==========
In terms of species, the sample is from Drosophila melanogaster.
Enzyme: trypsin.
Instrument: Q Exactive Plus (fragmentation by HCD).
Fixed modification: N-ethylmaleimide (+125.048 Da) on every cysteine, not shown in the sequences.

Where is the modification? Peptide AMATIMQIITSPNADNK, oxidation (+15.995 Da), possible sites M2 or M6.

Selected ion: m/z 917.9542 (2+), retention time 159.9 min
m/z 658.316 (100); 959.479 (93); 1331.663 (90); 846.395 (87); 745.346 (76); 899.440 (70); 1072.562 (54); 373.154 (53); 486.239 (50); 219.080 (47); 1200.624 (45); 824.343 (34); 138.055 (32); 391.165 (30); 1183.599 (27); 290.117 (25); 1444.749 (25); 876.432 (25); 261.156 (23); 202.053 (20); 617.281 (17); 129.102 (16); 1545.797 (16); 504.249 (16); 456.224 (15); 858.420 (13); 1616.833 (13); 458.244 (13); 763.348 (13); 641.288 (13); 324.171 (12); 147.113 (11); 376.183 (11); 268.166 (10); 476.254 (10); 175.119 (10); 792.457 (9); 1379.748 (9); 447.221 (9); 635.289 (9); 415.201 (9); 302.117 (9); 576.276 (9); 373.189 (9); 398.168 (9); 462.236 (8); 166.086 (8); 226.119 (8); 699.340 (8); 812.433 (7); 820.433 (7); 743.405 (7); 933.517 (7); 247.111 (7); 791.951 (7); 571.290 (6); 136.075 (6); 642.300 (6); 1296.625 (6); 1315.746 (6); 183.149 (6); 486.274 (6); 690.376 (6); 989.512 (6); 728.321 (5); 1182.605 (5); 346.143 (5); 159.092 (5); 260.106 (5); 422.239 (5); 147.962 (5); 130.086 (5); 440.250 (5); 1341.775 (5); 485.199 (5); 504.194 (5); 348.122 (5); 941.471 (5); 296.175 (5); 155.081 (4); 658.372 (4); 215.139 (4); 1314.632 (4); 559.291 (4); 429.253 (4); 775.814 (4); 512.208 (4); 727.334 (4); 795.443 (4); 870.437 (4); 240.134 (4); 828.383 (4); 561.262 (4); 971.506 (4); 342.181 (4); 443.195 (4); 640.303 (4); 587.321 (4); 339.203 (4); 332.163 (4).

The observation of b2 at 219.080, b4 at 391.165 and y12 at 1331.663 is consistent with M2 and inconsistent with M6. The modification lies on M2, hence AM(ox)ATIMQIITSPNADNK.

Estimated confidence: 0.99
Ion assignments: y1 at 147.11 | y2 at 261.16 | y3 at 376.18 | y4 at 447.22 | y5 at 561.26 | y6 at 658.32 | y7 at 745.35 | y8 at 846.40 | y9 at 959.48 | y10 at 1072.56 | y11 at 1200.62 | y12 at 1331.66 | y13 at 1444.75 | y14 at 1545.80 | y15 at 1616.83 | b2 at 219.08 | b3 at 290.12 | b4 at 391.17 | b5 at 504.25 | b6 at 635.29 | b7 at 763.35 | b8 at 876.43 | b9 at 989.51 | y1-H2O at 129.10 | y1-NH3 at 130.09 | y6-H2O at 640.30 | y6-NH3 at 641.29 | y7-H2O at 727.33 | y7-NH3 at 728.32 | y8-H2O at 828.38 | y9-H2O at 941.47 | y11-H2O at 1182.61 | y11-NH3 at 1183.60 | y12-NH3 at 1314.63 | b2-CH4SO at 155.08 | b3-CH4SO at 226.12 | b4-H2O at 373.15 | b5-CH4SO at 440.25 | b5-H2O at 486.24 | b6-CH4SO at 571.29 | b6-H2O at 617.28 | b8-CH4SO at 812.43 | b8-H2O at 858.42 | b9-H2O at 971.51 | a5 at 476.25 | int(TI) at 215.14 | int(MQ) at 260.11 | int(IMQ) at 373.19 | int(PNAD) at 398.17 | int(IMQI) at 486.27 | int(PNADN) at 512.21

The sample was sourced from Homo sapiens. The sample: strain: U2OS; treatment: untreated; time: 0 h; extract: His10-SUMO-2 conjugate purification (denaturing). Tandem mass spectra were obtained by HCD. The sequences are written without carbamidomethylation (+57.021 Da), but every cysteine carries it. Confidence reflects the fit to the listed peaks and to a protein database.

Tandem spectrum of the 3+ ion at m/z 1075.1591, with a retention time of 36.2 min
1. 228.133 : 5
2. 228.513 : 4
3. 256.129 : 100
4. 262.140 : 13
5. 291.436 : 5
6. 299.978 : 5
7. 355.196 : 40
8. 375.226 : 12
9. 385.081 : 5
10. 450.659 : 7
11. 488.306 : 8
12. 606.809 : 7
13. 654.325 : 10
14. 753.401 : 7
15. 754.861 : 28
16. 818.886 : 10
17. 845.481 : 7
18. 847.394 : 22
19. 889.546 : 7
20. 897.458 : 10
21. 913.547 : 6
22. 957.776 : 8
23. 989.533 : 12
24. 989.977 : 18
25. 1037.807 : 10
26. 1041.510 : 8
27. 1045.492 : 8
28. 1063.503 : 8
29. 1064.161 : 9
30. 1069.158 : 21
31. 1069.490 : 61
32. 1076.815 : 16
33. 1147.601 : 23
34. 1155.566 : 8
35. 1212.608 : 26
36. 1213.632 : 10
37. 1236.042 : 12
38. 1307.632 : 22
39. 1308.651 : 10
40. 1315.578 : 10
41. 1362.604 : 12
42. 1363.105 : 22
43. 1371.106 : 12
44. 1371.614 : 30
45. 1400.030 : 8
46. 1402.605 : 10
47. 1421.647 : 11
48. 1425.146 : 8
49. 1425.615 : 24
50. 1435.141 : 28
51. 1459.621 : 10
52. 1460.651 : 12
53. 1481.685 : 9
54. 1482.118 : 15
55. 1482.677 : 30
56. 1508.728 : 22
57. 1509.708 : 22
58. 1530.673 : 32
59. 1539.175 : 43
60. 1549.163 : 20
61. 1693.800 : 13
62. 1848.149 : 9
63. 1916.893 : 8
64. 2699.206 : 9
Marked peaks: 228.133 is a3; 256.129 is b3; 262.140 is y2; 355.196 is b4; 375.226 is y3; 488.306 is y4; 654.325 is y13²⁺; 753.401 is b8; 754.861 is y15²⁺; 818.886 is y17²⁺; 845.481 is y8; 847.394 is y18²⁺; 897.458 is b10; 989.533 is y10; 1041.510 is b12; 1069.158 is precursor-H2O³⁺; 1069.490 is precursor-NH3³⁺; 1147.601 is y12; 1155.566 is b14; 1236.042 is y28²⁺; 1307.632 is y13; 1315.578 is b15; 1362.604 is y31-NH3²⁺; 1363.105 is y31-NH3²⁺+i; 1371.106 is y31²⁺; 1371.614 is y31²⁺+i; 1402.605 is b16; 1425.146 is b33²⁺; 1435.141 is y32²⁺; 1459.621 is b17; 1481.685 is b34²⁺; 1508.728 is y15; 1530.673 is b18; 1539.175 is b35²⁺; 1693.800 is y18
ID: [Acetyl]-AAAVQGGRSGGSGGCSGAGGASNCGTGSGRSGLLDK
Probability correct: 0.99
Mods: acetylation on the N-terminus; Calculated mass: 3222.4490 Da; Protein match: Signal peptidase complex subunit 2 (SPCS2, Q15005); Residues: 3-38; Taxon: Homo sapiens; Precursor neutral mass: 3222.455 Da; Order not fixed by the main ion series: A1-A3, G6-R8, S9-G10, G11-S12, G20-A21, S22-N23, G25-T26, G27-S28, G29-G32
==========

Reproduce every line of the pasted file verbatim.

In terms of species, the sample is from Drosophila melanogaster.
Enzyme: trypsin.
Instrument: Q Exactive Plus (fragmentation by HCD).
Fixed modification: N-ethylmaleimide (+125.048 Da) on every cysteine, not shown in the sequences.

Where is the modification? Peptide AMATIMQIITSPNADNK, oxidation (+15.995 Da), possible sites M2 or M6.

Selected ion: m/z 917.9542 (2+), retention time 159.9 min
m/z 658.316 (100); 959.479 (93); 1331.663 (90); 846.395 (87); 745.346 (76); 899.440 (70); 1072.562 (54); 373.154 (53); 486.239 (50); 219.080 (47); 1200.624 (45); 824.343 (34); 138.055 (32); 391.165 (30); 1183.599 (27); 290.117 (25); 1444.749 (25); 876.432 (25); 261.156 (23); 202.053 (20); 617.281 (17); 129.102 (16); 1545.797 (16); 504.249 (16); 456.224 (15); 858.420 (13); 1616.833 (13); 458.244 (13); 763.348 (13); 641.288 (13); 324.171 (12); 147.113 (11); 376.183 (11); 268.166 (10); 476.254 (10); 175.119 (10); 792.457 (9); 1379.748 (9); 447.221 (9); 635.289 (9); 415.201 (9); 302.117 (9); 576.276 (9); 373.189 (9); 398.168 (9); 462.236 (8); 166.086 (8); 226.119 (8); 699.340 (8); 812.433 (7); 820.433 (7); 743.405 (7); 933.517 (7); 247.111 (7); 791.951 (7); 571.290 (6); 136.075 (6); 642.300 (6); 1296.625 (6); 1315.746 (6); 183.149 (6); 486.274 (6); 690.376 (6); 989.512 (6); 728.321 (5); 1182.605 (5); 346.143 (5); 159.092 (5); 260.106 (5); 422.239 (5); 147.962 (5); 130.086 (5); 440.250 (5); 1341.775 (5); 485.199 (5); 504.194 (5); 348.122 (5); 941.471 (5); 296.175 (5); 155.081 (4); 658.372 (4); 215.139 (4); 1314.632 (4); 559.291 (4); 429.253 (4); 775.814 (4); 512.208 (4); 727.334 (4); 795.443 (4); 870.437 (4); 240.134 (4); 828.383 (4); 561.262 (4); 971.506 (4); 342.181 (4); 443.195 (4); 640.303 (4); 587.321 (4); 339.203 (4); 332.163 (4).

The observation of b2 at 219.080, b4 at 391.165 and y12 at 1331.663 is consistent with M2 and inconsistent with M6. The modification lies on M2, hence AM(ox)ATIMQIITSPNADNK.

Estimated confidence: 0.99
Ion assignments: y1 at 147.11 | y2 at 261.16 | y3 at 376.18 | y4 at 447.22 | y5 at 561.26 | y6 at 658.32 | y7 at 745.35 | y8 at 846.40 | y9 at 959.48 | y10 at 1072.56 | y11 at 1200.62 | y12 at 1331.66 | y13 at 1444.75 | y14 at 1545.80 | y15 at 1616.83 | b2 at 219.08 | b3 at 290.12 | b4 at 391.17 | b5 at 504.25 | b6 at 635.29 | b7 at 763.35 | b8 at 876.43 | b9 at 989.51 | y1-H2O at 129.10 | y1-NH3 at 130.09 | y6-H2O at 640.30 | y6-NH3 at 641.29 | y7-H2O at 727.33 | y7-NH3 at 728.32 | y8-H2O at 828.38 | y9-H2O at 941.47 | y11-H2O at 1182.61 | y11-NH3 at 1183.60 | y12-NH3 at 1314.63 | b2-CH4SO at 155.08 | b3-CH4SO at 226.12 | b4-H2O at 373.15 | b5-CH4SO at 440.25 | b5-H2O at 486.24 | b6-CH4SO at 571.29 | b6-H2O at 617.28 | b8-CH4SO at 812.43 | b8-H2O at 858.42 | b9-H2O at 971.51 | a5 at 476.25 | int(TI) at 215.14 | int(MQ) at 260.11 | int(IMQ) at 373.19 | int(PNAD) at 398.17 | int(IMQI) at 486.27 | int(PNADN) at 512.21

The sample was sourced from Homo sapiens. The sample: strain: U2OS; treatment: untreated; time: 0 h; extract: His10-SUMO-2 conjugate purification (denaturing). Tandem mass spectra were obtained by HCD. The sequences are written without carbamidomethylation (+57.021 Da), but every cysteine carries it. Confidence reflects the fit to the listed peaks and to a protein database.

Tandem spectrum of the 3+ ion at m/z 1075.1591, with a retention time of 36.2 min
1. 228.133 : 5
2. 228.513 : 4
3. 256.129 : 100
4. 262.140 : 13
5. 291.436 : 5
6. 299.978 : 5
7. 355.196 : 40
8. 375.226 : 12
9. 385.081 : 5
10. 450.659 : 7
11. 488.306 : 8
12. 606.809 : 7
13. 654.325 : 10
14. 753.401 : 7
15. 754.861 : 28
16. 818.886 : 10
17. 845.481 : 7
18. 847.394 : 22
19. 889.546 : 7
20. 897.458 : 10
21. 913.547 : 6
22. 957.776 : 8
23. 989.533 : 12
24. 989.977 : 18
25. 1037.807 : 10
26. 1041.510 : 8
27. 1045.492 : 8
28. 1063.503 : 8
29. 1064.161 : 9
30. 1069.158 : 21
31. 1069.490 : 61
32. 1076.815 : 16
33. 1147.601 : 23
34. 1155.566 : 8
35. 1212.608 : 26
36. 1213.632 : 10
37. 1236.042 : 12
38. 1307.632 : 22
39. 1308.651 : 10
40. 1315.578 : 10
41. 1362.604 : 12
42. 1363.105 : 22
43. 1371.106 : 12
44. 1371.614 : 30
45. 1400.030 : 8
46. 1402.605 : 10
47. 1421.647 : 11
48. 1425.146 : 8
49. 1425.615 : 24
50. 1435.141 : 28
51. 1459.621 : 10
52. 1460.651 : 12
53. 1481.685 : 9
54. 1482.118 : 15
55. 1482.677 : 30
56. 1508.728 : 22
57. 1509.708 : 22
58. 1530.673 : 32
59. 1539.175 : 43
60. 1549.163 : 20
61. 1693.800 : 13
62. 1848.149 : 9
63. 1916.893 : 8
64. 2699.206 : 9
Marked peaks: 228.133 is a3; 256.129 is b3; 262.140 is y2; 355.196 is b4; 375.226 is y3; 488.306 is y4; 654.325 is y13²⁺; 753.401 is b8; 754.861 is y15²⁺; 818.886 is y17²⁺; 845.481 is y8; 847.394 is y18²⁺; 897.458 is b10; 989.533 is y10; 1041.510 is b12; 1069.158 is precursor-H2O³⁺; 1069.490 is precursor-NH3³⁺; 1147.601 is y12; 1155.566 is b14; 1236.042 is y28²⁺; 1307.632 is y13; 1315.578 is b15; 1362.604 is y31-NH3²⁺; 1363.105 is y31-NH3²⁺+i; 1371.106 is y31²⁺; 1371.614 is y31²⁺+i; 1402.605 is b16; 1425.146 is b33²⁺; 1435.141 is y32²⁺; 1459.621 is b17; 1481.685 is b34²⁺; 1508.728 is y15; 1530.673 is b18; 1539.175 is b35²⁺; 1693.800 is y18
ID: [Acetyl]-AAAVQGGRSGGSGGCSGAGGASNCGTGSGRSGLLDK
Probability correct: 0.99
Mods: acetylation on the N-terminus; Calculated mass: 3222.4490 Da; Protein match: Signal peptidase complex subunit 2 (SPCS2, Q15005); Residues: 3-38; Taxon: Homo sapiens; Precursor neutral mass: 3222.455 Da; Order not fixed by the main ion series: A1-A3, G6-R8, S9-G10, G11-S12, G20-A21, S22-N23, G25-T26, G27-S28, G29-G32